Phyllis Gordon Foundation Postcards
Postcards: 16 | Page 1 of 1
Written by: Sarah Cooper (United Kingdom18) - December 09, 2008, 5:05:22 PM
Its coming up to Christmas a time that Paul and I remember so fondly, you both shared your Christmas with two Brits and opened your arms with your love and affection and welcomed us to your beautiful home.

We still have the picture of you both in front of that Christmas tree sitting on our piano,the girls although they have never met you, know exactly who you are and talk of you with such affection.

I miss you, although we did not comunicate often by email, our twice yearly phone calls across the seas made me so happy. You always gave me such wise advise about my career and my life.

I talk about you to our supplier in Bangladesh and he too remembers you.

Its your relationshp and love with Shane that always made me look at Paul and know that we too share the same love and friendhip and respect that you both shared and enjoyed. I never take this for granted and thank God for our life, love and children.

I will ring Shane soon for our annual chat and whereever you are wish you a special Christmas.

With Love

Sarah

Written by: Elyne Jacobs - June 12, 2008, 11:40:13 AM
Phyl,

A postcard showcasing 35 years of friendship is a monumental task.

Phyl, you are my best friend, my biggest supporter, confidant and kindest critic. We managed to share decades of companionship last year and how we laughed. We journeyed around in the 70’s in your yellow Fiat, our white Ford Mustangs, and the green and blue 240Z. Your long hair, curly or straight was always in view, those nails and that appetite! How we loved living at Escale West in NDG then you moved to Toronto only to convince me to follow. What a wise choice that was and PG, those many years at Forsyth were a wonderful experience for an ex teacher.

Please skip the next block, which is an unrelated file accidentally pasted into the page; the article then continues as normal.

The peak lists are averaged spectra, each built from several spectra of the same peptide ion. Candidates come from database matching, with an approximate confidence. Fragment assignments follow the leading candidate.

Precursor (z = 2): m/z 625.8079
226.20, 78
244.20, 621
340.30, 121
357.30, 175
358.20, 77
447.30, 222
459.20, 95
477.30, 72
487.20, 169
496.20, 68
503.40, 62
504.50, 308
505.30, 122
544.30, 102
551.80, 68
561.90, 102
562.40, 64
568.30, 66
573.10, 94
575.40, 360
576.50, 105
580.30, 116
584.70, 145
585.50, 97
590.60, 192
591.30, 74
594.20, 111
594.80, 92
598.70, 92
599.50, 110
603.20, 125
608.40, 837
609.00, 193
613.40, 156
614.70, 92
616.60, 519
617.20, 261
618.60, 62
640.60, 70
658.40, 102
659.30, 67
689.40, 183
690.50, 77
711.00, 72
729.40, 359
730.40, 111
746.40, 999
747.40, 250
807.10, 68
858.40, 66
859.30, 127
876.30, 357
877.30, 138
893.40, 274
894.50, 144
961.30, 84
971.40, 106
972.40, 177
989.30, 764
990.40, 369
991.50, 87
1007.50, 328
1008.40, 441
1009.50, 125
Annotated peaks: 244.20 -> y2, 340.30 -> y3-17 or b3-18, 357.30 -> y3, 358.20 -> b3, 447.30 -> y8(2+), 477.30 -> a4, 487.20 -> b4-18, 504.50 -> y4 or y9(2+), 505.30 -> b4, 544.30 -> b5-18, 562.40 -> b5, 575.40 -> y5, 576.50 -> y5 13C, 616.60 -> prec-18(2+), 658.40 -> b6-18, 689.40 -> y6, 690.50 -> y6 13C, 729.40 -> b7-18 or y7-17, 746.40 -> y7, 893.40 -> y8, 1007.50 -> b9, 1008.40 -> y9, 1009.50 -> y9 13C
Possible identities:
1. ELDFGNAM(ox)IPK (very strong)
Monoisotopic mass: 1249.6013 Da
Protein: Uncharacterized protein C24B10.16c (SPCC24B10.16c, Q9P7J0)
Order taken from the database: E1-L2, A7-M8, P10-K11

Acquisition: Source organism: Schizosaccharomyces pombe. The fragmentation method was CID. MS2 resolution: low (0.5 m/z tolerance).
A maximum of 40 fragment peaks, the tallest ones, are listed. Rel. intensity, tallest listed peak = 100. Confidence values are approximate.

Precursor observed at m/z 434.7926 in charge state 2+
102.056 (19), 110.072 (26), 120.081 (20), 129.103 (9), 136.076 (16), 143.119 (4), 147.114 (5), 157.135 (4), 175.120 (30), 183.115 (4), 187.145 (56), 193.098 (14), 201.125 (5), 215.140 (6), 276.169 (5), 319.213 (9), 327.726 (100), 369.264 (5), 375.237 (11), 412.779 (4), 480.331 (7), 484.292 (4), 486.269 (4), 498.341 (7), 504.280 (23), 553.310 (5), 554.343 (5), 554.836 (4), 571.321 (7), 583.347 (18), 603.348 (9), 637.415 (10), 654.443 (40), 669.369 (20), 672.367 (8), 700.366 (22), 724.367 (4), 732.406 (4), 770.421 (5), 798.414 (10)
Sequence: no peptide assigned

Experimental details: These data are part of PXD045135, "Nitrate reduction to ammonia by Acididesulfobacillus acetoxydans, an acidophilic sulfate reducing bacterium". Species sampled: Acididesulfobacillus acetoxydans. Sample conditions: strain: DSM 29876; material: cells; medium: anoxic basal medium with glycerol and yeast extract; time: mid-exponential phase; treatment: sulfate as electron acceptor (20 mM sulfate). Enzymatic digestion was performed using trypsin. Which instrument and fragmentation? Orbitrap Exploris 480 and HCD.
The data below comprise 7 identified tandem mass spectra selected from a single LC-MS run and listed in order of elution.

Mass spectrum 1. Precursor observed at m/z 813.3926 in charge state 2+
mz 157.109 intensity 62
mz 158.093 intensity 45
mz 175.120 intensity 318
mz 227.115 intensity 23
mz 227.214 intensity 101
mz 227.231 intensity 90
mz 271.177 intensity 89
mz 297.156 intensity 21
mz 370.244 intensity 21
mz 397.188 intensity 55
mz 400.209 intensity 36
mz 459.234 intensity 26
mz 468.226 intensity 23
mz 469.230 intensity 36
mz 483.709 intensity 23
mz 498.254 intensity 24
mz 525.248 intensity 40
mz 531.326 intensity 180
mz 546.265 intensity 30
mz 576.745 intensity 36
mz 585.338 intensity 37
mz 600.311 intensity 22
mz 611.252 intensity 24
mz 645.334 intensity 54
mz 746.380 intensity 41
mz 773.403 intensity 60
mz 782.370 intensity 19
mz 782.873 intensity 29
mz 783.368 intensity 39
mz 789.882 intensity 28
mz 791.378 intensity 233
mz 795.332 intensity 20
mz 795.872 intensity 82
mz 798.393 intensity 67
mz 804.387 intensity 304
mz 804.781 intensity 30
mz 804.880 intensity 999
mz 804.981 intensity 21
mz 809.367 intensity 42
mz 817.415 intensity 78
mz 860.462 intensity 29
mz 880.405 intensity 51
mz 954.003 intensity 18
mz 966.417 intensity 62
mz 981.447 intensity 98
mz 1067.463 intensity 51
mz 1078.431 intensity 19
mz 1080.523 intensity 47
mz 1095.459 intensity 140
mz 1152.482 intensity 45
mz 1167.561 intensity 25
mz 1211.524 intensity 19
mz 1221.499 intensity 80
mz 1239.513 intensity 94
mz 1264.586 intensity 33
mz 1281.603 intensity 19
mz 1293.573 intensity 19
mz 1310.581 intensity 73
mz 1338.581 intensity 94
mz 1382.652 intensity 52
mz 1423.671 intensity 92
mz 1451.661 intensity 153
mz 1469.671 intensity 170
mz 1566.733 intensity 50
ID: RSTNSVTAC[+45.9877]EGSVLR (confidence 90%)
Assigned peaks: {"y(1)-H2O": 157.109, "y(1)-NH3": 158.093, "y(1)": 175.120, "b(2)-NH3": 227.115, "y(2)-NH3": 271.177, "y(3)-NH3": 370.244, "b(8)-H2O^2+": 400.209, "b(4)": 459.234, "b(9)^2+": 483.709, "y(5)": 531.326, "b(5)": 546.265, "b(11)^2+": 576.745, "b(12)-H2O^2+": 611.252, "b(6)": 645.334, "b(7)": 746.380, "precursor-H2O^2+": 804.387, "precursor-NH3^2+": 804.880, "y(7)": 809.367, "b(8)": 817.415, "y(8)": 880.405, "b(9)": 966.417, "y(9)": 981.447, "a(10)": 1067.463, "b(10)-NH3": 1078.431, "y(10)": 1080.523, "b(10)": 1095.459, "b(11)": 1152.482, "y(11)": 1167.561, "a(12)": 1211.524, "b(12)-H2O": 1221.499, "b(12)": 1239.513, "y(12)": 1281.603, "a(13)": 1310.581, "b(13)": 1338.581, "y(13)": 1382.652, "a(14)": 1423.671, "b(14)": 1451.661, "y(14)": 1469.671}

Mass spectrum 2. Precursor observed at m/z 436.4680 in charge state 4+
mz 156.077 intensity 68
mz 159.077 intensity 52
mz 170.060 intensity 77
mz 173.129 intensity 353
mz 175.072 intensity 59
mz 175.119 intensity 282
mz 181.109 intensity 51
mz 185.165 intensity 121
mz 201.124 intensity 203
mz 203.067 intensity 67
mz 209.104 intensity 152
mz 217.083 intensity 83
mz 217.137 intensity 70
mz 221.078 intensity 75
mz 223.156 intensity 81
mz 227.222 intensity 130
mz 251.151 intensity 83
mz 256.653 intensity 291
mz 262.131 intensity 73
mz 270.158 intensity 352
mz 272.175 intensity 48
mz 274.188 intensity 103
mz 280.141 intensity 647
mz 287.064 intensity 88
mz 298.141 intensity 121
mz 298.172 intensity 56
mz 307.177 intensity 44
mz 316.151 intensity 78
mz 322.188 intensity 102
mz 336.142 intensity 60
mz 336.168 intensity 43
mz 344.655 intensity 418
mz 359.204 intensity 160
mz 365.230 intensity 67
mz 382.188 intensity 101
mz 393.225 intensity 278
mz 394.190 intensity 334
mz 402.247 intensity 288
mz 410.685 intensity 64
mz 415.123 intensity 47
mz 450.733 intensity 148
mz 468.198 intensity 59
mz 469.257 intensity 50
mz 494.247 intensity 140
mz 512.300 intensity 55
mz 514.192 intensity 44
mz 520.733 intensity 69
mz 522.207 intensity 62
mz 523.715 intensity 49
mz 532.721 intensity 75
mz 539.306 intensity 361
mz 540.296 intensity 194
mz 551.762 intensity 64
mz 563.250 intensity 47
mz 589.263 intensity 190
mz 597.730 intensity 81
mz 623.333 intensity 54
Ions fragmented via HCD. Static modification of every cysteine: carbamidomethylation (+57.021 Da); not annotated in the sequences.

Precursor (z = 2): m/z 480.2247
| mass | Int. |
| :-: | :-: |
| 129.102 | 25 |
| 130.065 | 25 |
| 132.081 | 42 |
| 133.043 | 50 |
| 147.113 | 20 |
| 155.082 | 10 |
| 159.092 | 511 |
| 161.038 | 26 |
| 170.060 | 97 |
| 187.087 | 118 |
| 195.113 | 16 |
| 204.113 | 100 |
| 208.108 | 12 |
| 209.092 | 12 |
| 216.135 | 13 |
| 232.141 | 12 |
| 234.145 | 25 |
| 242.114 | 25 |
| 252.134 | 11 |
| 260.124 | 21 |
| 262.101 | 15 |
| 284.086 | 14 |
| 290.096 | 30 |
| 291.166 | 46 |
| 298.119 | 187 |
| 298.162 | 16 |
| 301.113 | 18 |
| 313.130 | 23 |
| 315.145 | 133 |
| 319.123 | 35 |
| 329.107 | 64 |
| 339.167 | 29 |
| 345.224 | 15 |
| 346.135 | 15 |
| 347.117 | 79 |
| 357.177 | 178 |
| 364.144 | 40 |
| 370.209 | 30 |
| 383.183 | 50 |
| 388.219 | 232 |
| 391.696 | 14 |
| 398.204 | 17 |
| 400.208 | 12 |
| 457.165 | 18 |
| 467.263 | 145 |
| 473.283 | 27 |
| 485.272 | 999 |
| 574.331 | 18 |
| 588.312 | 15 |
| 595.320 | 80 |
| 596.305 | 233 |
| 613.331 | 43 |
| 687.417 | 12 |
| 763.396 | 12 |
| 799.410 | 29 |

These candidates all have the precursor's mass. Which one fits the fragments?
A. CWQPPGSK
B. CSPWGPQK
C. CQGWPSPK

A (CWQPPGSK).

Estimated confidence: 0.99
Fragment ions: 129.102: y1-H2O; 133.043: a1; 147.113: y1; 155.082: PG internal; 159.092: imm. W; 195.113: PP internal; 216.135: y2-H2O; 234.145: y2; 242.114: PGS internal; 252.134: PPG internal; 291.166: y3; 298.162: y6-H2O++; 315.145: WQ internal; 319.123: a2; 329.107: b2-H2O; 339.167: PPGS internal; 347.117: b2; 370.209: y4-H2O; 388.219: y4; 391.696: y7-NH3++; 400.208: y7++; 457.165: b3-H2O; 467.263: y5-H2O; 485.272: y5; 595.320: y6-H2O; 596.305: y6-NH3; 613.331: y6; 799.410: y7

How proud I was to have you be my Matron of Honor. Without parents or family to help me, you, with your natural elegance and grace, became my wedding planner

The brunches we shared at Yorkdale continued to connect me to Ruth, Lea and your family in California and of course your Mom, I cherish the way she called me “Mamella” You brought me up to date with your homes both here and in BC (Osoyoos) and naturally about your wonderful Shane. You always were interested in my family and when it appeared that my son Adam was moving off course you managed to set him straight. He is now preparing for Law School and I know that you are proud. He and Jess have been together now 2 ½ years.